Twilio: Blown Away, But Still Don't Chase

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About: Twilio (TWLO), Includes: SEND
by: Stone Fox Capital

Summary

Twilio reported another blowout quarter.

The deal value for SendGrid is further questioned based on the surging stock.

The combined entity will see massive revenue deceleration in 2019 and 2020 eventually hitting the stock.

After reporting blowout Q3 results, my mind is blown that Twilio (TWLO) agreed to purchase SendGrid (SEND) in an all-stock deal prior to releasing these numbers. The cloud communications company continues to generate accelerating growth rates with no signs of needing an email provider to effectively compete in the communications sector questioning the rich valuation. Don't chase the stock at $100 as my previous research still questions the value in the stock after the deal.

Image Source: Twilio presentation

Ramping Growth

Due to a massive Q3 revenue beat of ~$17 million or over 10% above estimates, Twilio surged to nearly $100 following the release of earnings. The stock surged beyond previous highs in the process and repaired all the damage done with the SendGrid buyout.

In the process, the cloud communications company reached revenue growth of 68.0%. Incredibly, Twilio topped growth in its first quarterly report as a public company back in Q3'16 where growth was only 61.6%. Though, the odd part is the purchase of SendGrid with only 31.4% revenue growth and decelerating.

Chart TWLO Revenue (Quarterly YoY Growth) data by YCharts

In the quarter, Twilio had an incredible net expansion rate of 145%. At this rate, the company doesn't even need to add new customers for substantial growth. The cloud communications company has a massive total addressable market in the $55 billion range now before adding Email while the revenue runrate is only in the $700 million range. Twilio has over 200% growth ahead before even capturing 5% of the market.

The Q4 guidance is incredible. At a revenue target of $184 million, Twilio would grow at a 60% rate. The company has regularly beat estimates by $10+ million per quarter suggesting the actual results approach 70% growth.

Source: Twilio Q3'18 earnings release

Back To SendGrid

The deal to acquire SendGrid was announced on October 15. The timing is very interesting considering the all-stock deal while Twilio should've known the blow away results and likely outcome being a much higher stock price. Instead, the company was willing to pay a similar forward P/S multiple to acquire SendGrid that is growing at about half the growth rate of Twilio. The deal now has a value of over 12x forward revenue estimates.

Chart TWLO PS Ratio (Forward 1y) data by YCharts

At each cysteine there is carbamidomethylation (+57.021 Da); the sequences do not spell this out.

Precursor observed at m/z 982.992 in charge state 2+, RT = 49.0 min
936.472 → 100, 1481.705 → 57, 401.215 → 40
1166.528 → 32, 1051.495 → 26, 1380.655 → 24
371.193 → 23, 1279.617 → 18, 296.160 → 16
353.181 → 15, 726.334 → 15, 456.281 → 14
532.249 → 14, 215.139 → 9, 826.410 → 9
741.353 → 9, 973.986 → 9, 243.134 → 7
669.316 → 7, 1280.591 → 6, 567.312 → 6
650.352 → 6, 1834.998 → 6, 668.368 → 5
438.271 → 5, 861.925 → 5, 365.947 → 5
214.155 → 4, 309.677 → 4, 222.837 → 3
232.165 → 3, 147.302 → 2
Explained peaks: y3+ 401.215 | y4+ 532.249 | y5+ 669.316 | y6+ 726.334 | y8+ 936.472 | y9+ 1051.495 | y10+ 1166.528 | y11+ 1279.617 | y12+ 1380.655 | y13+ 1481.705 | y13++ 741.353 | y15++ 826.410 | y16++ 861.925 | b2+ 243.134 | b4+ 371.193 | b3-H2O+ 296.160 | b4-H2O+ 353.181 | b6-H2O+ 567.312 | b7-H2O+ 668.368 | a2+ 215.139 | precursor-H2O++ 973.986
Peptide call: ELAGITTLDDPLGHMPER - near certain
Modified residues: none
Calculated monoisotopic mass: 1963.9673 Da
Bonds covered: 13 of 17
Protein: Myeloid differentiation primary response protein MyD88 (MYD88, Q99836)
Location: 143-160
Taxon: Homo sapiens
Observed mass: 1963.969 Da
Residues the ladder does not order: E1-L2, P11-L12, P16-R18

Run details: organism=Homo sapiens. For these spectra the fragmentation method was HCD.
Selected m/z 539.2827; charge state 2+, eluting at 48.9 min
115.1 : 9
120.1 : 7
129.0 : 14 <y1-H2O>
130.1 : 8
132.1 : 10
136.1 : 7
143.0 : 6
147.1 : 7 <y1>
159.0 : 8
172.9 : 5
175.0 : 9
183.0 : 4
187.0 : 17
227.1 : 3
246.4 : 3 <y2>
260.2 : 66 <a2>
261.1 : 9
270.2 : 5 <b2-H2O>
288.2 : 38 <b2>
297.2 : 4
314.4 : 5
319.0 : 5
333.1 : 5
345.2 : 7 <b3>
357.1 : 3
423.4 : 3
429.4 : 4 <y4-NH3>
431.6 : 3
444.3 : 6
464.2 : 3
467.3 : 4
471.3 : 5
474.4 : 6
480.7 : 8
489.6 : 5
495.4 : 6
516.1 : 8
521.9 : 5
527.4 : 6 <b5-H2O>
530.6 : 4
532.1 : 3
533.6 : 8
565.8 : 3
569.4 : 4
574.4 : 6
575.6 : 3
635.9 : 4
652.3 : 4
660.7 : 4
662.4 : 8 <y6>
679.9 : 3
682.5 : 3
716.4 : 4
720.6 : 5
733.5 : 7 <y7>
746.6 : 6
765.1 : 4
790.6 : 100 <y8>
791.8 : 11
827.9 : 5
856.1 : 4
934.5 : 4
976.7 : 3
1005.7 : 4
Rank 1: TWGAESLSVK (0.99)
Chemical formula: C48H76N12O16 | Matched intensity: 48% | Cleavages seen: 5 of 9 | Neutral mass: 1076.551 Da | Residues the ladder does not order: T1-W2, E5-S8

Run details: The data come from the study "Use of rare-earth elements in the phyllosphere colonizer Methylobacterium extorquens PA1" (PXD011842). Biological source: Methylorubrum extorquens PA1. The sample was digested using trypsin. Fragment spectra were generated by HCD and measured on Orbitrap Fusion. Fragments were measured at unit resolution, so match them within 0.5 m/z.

Based on the revenue 2019 estimates below, Twilio is forecast to grow at a 31% clip and SendGrid around 24%. Using basic math, the purchase of SendGrid will slow down the growth rate of Twilio.

Chart TWLO Revenue Estimates for Current Fiscal Year data by YCharts

Using these actual numbers, the combined company will generate 2018 revenues of $775 million and 2019 revenues of $1,004 million. The projected growth rate is about 29.5% for a roughly 150 basis point hit to the Twilio pace.

The market just isn't going to like slower growth, especially considering the stock is soaring based on the current growth in the 70% range. Even assuming Twilio can blow away expectations again, the upper limits has to be combined growth of 40% in 2019.

When the company last reported similar growth in February 2017 for the Q4'17 quarter, the stock was down at $25. A similar repeat of the growth rate acceleration of the current magnitude becomes difficult as combined revenues top $1 billion. Remember, the market will likely have to view the prospects for 2020 growth down in the 30% range. With about 135 million shares outstanding, the market will eventually question paying $13.5 billion for revenue in the $1.3 billion range. The projection now is down at roughly $1.225 billion.

Takeaway

The key investor takeaway is that Twilio vastly overpaid for SendGrid to obtain a slower growing Email business. The merger distractions and integration headaches should naturally hurt execution in the short term and slowdown customer decisions. Ultimately, an investor has to question whether paying over 10x '20 sales estimates is a wise move for the realities of what will be decelerating growth.

Disclaimer: The information contained herein is for informational purposes only. Nothing in this article should be taken as a solicitation to purchase or sell securities. Before buying or selling any stock, you should do your own research and reach your own conclusion or consult a financial advisor. Investing includes risks, including loss of principal.

Disclosure: I/we have no positions in any stocks mentioned, and no plans to initiate any positions within the next 72 hours.

I wrote this article myself, and it expresses my own opinions. I am not receiving compensation for it (other than from Seeking Alpha). I have no business relationship with any company whose stock is mentioned in this article.